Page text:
TMS: Switching from the grim black and white from your previous book Nanjing, color in Bridget Lee seems plays a role not only in the sectors, but also in a really cinematic way. There’s a dusty yellow/orange tone in battle and then a strong blue for parts of Farfall. How do you think color informs this story? 

Young: Thanks for complimenting my colors, by the way! I’ve been really self-conscious of my coloring skills, since I only started Photoshop coloring eight years ago. I looked at a lot of Fiona Staples’s work during this process. She’s so good at using color to establish mood, but also establishing consistency and balance. You want the tones to reflect the scene, but they also need to be cohesive. It can’t look like it was colored by two separate people with separate ideologies on coloring. A lot of times, that can be hard. You see some comics that are too flat across the board, or the colors are way too loud scene to scene.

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TMS: The story is full of awesome female characters like Bree, Zhan, and even children like Jane that I felt really balanced each other out. It’s especially interesting that they have to struggle not only with this post-apocalyptic world, but also the “Locust Mandate.” What was the process of creating them like?

Young: I plucked personality traits from female friends, genderqueer friends, my mother, and my wife, Carol. Zhan is actually my mom’s name, Zhan Xian, and there’s a lot of my mom’s personality in Zhan: she’s warm, comforting, but can be blunt and slightly passive-aggressive. With Bree, as I was developing her narrative, I definitely wanted to avoid a straight damsel-in-distress, but I also needed her to embody the anxiety and unease that every human felt. I just thought, “What expectations do we have for a character like Bree, and how can we subvert it? What would my friends say/do?”

There’s a larger conversation in media now, who gets to write whose story? It’s a very important conversation to have, especially for those voices that have been marginalized, ignored, misrepresented, or just downright vilified. I’m very well aware that I’m an Asian-American man writing an Asian-American woman, and it’s not my lived experience. I want to try my best, and infuse the characters with enough agency and honesty that I’m not just rearranging old tropes for the reader. The whole time I was doing this book, I kept in mind, “All these characters need something to do, not just Bridget and a few others. Every character needs a voice.” I just hope I did my best and that readers will respond to it.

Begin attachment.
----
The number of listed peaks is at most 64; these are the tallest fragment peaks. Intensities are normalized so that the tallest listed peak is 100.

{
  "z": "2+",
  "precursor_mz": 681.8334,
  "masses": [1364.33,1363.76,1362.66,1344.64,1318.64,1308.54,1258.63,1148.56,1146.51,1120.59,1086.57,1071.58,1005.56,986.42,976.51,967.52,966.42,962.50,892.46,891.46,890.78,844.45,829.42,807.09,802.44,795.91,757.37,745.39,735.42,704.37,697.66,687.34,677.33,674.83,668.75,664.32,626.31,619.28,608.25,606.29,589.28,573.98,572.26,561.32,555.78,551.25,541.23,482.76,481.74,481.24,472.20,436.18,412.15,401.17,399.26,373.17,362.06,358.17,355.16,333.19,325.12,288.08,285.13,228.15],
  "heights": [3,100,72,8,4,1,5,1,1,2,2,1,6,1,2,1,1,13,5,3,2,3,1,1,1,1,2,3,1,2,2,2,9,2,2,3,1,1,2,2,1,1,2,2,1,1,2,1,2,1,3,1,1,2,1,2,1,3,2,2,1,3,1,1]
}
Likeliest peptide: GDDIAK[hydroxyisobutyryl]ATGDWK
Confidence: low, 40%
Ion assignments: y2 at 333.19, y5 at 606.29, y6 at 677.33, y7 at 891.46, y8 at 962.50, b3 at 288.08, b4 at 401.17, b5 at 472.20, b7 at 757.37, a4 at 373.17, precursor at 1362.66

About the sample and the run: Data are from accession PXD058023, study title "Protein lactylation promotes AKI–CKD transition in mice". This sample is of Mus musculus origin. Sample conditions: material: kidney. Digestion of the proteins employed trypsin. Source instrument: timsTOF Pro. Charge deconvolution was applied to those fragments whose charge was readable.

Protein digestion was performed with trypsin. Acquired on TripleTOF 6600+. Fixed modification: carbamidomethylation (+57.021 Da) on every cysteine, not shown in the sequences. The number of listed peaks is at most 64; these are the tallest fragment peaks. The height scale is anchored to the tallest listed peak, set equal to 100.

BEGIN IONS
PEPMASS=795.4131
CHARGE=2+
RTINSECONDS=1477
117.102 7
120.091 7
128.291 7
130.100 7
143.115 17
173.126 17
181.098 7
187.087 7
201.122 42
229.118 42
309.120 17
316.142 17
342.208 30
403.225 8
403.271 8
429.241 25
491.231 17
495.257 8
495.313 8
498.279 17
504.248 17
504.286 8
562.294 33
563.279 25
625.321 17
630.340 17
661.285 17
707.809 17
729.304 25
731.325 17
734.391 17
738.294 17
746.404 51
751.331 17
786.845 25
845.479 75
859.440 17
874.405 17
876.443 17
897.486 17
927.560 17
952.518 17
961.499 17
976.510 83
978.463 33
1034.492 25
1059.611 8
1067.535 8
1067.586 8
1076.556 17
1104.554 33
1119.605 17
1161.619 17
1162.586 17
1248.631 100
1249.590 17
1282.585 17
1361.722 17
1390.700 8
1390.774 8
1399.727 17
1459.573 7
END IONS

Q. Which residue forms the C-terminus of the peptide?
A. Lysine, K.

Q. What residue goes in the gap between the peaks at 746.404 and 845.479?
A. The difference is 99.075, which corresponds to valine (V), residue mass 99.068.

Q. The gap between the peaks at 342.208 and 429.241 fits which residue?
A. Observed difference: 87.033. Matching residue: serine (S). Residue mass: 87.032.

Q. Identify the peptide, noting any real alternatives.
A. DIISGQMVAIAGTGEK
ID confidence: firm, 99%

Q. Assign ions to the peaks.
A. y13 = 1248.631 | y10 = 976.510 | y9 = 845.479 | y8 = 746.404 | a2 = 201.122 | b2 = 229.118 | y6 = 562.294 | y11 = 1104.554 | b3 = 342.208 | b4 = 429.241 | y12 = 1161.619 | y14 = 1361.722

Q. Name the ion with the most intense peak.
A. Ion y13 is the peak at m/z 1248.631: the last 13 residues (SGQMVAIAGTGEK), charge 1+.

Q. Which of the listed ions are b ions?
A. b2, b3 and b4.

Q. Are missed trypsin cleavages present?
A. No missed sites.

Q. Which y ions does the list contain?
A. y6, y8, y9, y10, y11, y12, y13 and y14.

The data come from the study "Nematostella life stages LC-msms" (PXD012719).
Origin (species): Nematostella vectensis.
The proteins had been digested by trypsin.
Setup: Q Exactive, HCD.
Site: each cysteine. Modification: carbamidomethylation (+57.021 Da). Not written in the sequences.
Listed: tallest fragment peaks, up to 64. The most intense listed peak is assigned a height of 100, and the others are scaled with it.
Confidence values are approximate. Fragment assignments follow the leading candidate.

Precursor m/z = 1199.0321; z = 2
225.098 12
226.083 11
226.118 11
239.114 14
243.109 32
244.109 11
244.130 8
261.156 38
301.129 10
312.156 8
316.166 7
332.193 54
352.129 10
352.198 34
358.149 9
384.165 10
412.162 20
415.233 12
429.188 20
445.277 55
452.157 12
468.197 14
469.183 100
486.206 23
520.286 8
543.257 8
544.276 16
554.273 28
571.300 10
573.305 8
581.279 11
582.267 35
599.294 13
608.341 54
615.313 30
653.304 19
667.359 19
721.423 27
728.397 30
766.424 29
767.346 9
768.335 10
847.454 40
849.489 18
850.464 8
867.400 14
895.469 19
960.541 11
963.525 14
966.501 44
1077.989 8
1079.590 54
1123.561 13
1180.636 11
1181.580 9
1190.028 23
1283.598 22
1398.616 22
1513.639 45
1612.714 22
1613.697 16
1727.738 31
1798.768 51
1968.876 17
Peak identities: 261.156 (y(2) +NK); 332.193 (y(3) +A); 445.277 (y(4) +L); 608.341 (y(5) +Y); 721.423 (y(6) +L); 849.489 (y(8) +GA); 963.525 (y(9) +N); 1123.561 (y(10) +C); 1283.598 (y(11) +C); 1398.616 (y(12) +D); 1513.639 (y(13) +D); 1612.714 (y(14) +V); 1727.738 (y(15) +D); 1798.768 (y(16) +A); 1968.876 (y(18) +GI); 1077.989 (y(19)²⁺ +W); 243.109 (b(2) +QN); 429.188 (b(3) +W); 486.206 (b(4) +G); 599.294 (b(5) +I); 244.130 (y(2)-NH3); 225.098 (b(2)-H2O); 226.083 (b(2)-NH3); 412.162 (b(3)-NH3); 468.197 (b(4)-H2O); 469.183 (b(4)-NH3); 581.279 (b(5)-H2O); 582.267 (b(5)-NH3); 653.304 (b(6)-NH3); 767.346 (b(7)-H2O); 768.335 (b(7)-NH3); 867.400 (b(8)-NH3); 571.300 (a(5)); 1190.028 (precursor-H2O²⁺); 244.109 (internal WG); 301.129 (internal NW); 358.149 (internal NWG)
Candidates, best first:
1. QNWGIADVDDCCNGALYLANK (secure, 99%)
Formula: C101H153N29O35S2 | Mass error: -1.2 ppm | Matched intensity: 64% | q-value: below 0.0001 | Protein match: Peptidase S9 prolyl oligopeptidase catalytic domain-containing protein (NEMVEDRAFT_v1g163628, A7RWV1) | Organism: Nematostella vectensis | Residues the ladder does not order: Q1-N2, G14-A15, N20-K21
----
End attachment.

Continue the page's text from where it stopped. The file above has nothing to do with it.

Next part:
TMS: There’s a kind of timeliness in the way that the story wants to de-mythologize the uncomplicated hero. Bridget can already kick butt, but she’s also wracked with survivors guilt and fear. What do you think readers should take away from this story? 

Young: That being the hero doesn’t mean being impenetrable or perfect. And that vulnerability is not a weakness, it is simply human. Above all else, The Battles of Bridget Lee is about a family. One that just happens to be unrelated and thrown together by circumstance, but their sense of family is what defines them.

TMS: What are you working on now? Are we going to see more of Bridget Lee?

Young: I certainly hope I get the chance. I have at least two more volumes of Bridget Lee planned, and I want to give those characters a chance to evolve on the page. It’ll largely depend on how strong the reception to this first volume goes, so I have my fingers crossed. As for other projects, I’m wrapping up my digital project, Pilgrim Finch, at the end of the year for STELA. After that, I’m gonna try and develop another graphic novel to keep myself occupied. I’m still juggling a few ideas in my brain.


 

If post-apocalyptic worlds, badass Asian women, and aliens do anything for you, I definitely recommend picking up a copy when Bridget Lee comes out September 21st (or you can pre-order it).